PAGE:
Understand, Ronnie Hillman was a special case.

Had Ronnie Hillman not spent all of last season with the Broncos, had he not spent the offseason and training camp with the team, Denver general manager John Elway would not have placed a waiver claim on the running back.

But as Elway and head coach Gary Kubiak considered adding depth to their running back position this late in the season, Hillman only made sense. There would be no learning curve for him. And he’s an NFL pro for five seasons while current starter Devontae Booker is a rookie and backup Kapri Bibbs has 15 career carries.

That Hillman also has a speed element to his skill set wouldn’t have hurt.

What hurt was Mike McCoy’s San Diego Chargers had a higher spot than Denver on the NFL waiver claim ladder so Hillman was awarded to the Broncos’ division rival Tuesday.

“John and I talked about it,’’ Kubiak said. “We’ve been operating with two halfbacks, with (fullback/running back) Juwan (Thompson) being our third in a lot of ways. Ronnie knew all our stuff, so we thought it was worth a shot. Obviously, it didn’t work out. We wish him all the best. We’ll keep going with where we’re at. We just thought it was worth an opportunity.”

Through 10 games, C.J. Anderson remains the Broncos’ leading rusher with 437 yards on 4.0 yards per carry, even though he’s missed the last three games with a knee injury that will sideline him at least until the end of the regular season.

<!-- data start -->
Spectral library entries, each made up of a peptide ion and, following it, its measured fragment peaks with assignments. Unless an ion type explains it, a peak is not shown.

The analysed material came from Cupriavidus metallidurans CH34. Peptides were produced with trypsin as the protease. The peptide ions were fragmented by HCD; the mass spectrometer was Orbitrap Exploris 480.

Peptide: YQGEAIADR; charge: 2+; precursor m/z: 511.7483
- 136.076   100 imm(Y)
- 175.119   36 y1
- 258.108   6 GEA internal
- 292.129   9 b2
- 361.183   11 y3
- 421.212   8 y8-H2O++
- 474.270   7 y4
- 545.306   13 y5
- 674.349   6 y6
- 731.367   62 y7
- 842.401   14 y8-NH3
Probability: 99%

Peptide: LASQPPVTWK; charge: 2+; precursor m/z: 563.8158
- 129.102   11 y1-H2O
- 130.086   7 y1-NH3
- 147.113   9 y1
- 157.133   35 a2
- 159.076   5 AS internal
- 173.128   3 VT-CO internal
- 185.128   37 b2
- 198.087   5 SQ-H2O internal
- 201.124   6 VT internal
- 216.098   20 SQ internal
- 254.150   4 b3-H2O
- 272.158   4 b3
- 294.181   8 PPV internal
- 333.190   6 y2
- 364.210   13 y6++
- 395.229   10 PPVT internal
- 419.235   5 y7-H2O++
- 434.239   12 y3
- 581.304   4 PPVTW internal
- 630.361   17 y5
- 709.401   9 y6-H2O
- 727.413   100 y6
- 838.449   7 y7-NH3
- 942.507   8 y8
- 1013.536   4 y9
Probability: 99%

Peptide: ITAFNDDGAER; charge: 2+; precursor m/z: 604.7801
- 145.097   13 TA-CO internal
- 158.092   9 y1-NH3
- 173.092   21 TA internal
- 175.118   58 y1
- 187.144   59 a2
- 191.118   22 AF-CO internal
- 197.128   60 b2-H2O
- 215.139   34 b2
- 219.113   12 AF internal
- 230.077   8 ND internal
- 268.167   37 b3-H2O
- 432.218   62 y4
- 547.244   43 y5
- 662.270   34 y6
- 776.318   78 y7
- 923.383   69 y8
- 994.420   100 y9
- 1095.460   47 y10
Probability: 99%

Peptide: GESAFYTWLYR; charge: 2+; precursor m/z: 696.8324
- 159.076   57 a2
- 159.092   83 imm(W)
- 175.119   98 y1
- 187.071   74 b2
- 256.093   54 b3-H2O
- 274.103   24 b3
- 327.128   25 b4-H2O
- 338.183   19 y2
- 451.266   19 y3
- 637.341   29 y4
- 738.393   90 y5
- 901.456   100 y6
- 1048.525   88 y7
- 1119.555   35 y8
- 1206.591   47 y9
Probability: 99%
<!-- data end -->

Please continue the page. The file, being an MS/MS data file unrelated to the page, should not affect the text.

Providing everyone stays healthy, the Broncos are planning to finish the season with Booker (396 yards, 3.8 yards per carry) and Bibbs (58 yards, 3.9), Thompson and rookie fullback Andy Janovich.

A modest running goal for the Broncos come their game Sunday night against the Kansas City Chiefs: Booker pass Anderson for the team rushing lead.

For all the blame that has been pointed at the Broncos’ offensive line, Kubiak and his coaching staff believe the running backs can get more after contact.

“That was a big thing with Book and Kapri,’’ Kubiak said. “We tried to show them. Things aren’t always nice in this league. Those holes are clogged up, you’re going to get hit and people are going to be there. You have to make things happen on your own sometimes. We’re trying to really show them times where we would say that we went down too easy, too many arm tackles. We’re trying to challenge them as players. If we block something for 3 or 4, they need to go get 5 or 6. That’s the nature of being a good back in this league. I try to present that to them.”